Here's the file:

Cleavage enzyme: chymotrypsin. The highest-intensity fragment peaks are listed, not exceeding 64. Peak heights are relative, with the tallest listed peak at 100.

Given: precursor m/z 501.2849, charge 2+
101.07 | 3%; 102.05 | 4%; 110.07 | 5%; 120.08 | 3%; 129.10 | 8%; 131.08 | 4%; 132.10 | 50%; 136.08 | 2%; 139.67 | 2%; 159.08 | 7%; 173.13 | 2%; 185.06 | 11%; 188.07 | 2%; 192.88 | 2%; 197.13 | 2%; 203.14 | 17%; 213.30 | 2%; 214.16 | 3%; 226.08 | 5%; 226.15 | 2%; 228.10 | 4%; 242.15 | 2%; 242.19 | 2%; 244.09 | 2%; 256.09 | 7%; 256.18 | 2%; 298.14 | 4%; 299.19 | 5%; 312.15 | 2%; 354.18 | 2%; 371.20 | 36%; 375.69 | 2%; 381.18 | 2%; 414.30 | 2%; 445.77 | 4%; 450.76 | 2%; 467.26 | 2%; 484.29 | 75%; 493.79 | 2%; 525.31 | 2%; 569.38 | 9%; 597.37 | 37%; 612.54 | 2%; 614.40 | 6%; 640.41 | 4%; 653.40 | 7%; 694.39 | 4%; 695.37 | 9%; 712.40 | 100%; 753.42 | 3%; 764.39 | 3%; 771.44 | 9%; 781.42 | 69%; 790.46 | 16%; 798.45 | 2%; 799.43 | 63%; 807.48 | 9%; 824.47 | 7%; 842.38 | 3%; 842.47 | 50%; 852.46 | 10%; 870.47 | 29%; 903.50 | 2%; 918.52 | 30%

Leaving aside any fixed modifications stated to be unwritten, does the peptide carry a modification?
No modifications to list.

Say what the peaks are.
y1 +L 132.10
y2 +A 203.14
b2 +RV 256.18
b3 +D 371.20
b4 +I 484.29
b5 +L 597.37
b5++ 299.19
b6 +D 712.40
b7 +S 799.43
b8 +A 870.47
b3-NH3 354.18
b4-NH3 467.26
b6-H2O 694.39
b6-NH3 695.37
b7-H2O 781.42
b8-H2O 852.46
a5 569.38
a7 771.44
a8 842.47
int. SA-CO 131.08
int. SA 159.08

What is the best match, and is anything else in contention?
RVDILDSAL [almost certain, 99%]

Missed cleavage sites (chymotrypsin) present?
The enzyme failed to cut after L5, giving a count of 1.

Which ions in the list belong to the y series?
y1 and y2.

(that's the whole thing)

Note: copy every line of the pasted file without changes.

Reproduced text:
Cleavage enzyme: chymotrypsin. The highest-intensity fragment peaks are listed, not exceeding 64. Peak heights are relative, with the tallest listed peak at 100.

Given: precursor m/z 501.2849, charge 2+
101.07 | 3%; 102.05 | 4%; 110.07 | 5%; 120.08 | 3%; 129.10 | 8%; 131.08 | 4%; 132.10 | 50%; 136.08 | 2%; 139.67 | 2%; 159.08 | 7%; 173.13 | 2%; 185.06 | 11%; 188.07 | 2%; 192.88 | 2%; 197.13 | 2%; 203.14 | 17%; 213.30 | 2%; 214.16 | 3%; 226.08 | 5%; 226.15 | 2%; 228.10 | 4%; 242.15 | 2%; 242.19 | 2%; 244.09 | 2%; 256.09 | 7%; 256.18 | 2%; 298.14 | 4%; 299.19 | 5%; 312.15 | 2%; 354.18 | 2%; 371.20 | 36%; 375.69 | 2%; 381.18 | 2%; 414.30 | 2%; 445.77 | 4%; 450.76 | 2%; 467.26 | 2%; 484.29 | 75%; 493.79 | 2%; 525.31 | 2%; 569.38 | 9%; 597.37 | 37%; 612.54 | 2%; 614.40 | 6%; 640.41 | 4%; 653.40 | 7%; 694.39 | 4%; 695.37 | 9%; 712.40 | 100%; 753.42 | 3%; 764.39 | 3%; 771.44 | 9%; 781.42 | 69%; 790.46 | 16%; 798.45 | 2%; 799.43 | 63%; 807.48 | 9%; 824.47 | 7%; 842.38 | 3%; 842.47 | 50%; 852.46 | 10%; 870.47 | 29%; 903.50 | 2%; 918.52 | 30%

Leaving aside any fixed modifications stated to be unwritten, does the peptide carry a modification?
No modifications to list.

Say what the peaks are.
y1 +L 132.10
y2 +A 203.14
b2 +RV 256.18
b3 +D 371.20
b4 +I 484.29
b5 +L 597.37
b5++ 299.19
b6 +D 712.40
b7 +S 799.43
b8 +A 870.47
b3-NH3 354.18
b4-NH3 467.26
b6-H2O 694.39
b6-NH3 695.37
b7-H2O 781.42
b8-H2O 852.46
a5 569.38
a7 771.44
a8 842.47
int. SA-CO 131.08
int. SA 159.08

What is the best match, and is anything else in contention?
RVDILDSAL [almost certain, 99%]

Missed cleavage sites (chymotrypsin) present?
The enzyme failed to cut after L5, giving a count of 1.

Which ions in the list belong to the y series?
y1 and y2.